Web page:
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Kassirer Marilyn R. M.D.; Manon, Naomi
The Clinical Journal of Pain: June 1993
Case Report: PDF Only

Objective:

The current trend in dancing includes “head banging” with extreme flexion, extension, and rotation of the head and cervical spine. We suggest that dance-related severe pain in the cervical area may result from head banging.

Design:

A cohort of 37 eighth graders ages 13 or 14 participated in a dance marathon for charity lasting 7 h.There were 26 girls and 11 boys.

Setting:

During the dance marathon, three “heavy metal” songs were played during which head banging could be done.

Patients:

The painful syndromes that relate to head banging were evaluated by a convenience sample of the 37 marathon dancers in the eight grade.

Main Outcome Measures:

A self-selected age-matched control group is included since 17 adolescents participated in head banging and 20 did not.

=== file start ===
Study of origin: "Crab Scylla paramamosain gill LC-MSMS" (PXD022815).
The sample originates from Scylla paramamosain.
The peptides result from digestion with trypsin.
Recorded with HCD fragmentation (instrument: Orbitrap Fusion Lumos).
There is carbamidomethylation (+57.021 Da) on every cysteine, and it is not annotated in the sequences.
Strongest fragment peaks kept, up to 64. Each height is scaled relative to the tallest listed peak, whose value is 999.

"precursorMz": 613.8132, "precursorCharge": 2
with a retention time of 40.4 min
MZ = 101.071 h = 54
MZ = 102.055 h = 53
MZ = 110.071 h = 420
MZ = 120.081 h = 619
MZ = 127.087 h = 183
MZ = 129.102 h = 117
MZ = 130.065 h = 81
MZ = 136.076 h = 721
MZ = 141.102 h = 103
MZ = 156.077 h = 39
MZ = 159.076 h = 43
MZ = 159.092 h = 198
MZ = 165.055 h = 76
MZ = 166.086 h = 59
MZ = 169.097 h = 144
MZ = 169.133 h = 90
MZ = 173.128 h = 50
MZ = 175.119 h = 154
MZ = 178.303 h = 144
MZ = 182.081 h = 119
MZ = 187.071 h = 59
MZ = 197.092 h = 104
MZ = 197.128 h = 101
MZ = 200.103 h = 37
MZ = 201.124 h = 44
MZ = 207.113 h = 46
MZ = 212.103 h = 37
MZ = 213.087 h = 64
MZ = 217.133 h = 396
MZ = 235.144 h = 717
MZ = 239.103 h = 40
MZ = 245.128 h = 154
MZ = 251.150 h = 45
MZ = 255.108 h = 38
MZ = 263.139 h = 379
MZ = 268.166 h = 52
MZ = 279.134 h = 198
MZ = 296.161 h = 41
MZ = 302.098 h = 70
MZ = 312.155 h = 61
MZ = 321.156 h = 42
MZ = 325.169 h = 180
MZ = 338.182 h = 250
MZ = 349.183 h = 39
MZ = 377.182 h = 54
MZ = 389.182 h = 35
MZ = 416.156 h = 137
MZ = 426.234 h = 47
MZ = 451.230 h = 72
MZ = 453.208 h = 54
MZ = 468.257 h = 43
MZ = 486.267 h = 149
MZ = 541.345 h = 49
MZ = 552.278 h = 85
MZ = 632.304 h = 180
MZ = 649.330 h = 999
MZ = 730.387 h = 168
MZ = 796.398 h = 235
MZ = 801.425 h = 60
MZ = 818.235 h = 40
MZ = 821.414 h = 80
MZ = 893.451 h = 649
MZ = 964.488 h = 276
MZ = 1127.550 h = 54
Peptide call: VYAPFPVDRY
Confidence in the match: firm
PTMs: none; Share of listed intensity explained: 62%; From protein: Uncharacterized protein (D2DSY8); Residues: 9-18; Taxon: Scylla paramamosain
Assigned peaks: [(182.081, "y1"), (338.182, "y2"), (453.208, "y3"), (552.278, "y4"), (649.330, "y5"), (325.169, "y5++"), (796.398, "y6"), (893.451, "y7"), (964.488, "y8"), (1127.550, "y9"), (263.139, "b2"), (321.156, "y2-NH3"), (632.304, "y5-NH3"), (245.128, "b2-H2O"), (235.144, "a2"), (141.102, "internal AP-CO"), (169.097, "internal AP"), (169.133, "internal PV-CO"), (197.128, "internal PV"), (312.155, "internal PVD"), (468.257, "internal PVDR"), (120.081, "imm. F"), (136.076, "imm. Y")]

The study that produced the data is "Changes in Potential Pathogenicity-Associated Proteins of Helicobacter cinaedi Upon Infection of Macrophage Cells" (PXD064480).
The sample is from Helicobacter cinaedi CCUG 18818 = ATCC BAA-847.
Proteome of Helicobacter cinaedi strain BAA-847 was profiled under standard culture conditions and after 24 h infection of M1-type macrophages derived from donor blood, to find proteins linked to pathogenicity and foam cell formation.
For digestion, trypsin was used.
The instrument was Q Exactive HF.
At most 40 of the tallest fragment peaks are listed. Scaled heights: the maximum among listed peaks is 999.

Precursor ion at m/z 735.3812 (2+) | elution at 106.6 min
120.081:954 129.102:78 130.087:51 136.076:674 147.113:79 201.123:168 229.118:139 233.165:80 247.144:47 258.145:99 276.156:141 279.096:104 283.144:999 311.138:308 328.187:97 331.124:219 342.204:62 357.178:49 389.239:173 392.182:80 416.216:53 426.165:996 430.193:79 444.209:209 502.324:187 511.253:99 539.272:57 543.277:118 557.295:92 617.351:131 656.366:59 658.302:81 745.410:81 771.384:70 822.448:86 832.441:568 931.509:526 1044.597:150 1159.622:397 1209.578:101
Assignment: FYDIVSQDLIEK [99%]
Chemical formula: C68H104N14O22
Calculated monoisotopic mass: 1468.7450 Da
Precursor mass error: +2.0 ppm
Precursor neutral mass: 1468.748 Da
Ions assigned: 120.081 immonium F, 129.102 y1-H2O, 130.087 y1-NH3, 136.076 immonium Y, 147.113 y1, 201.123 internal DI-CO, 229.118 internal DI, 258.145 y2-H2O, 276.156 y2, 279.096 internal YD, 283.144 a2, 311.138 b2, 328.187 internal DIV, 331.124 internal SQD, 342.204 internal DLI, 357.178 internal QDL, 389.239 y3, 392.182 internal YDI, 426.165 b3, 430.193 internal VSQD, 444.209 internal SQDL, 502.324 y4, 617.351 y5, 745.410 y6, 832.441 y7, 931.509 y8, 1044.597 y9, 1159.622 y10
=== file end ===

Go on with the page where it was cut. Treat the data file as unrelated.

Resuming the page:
Results:

Of the head bangers, 81.82% of the girls and 16.6% of the boys had resultant cervical spine pain that lasted 1–3 days. Only 26.2% of non-head-banging girls and 0% of non-head-banging boys had cervical spine pain lasting 1–3 days. Of all the 8th-grade participants, 62.16% had pain somewhere. Other types of pain included leg pain, back pain, and headache. Only three adolescents took any medication for their pain.

Conclusion:

The head-banger's whiplash is a self-limiting painful disorder. The easy resolution of the pain problem in adolescents is a tribute to the resilience of youth.

© Lippincott-Raven Publishers.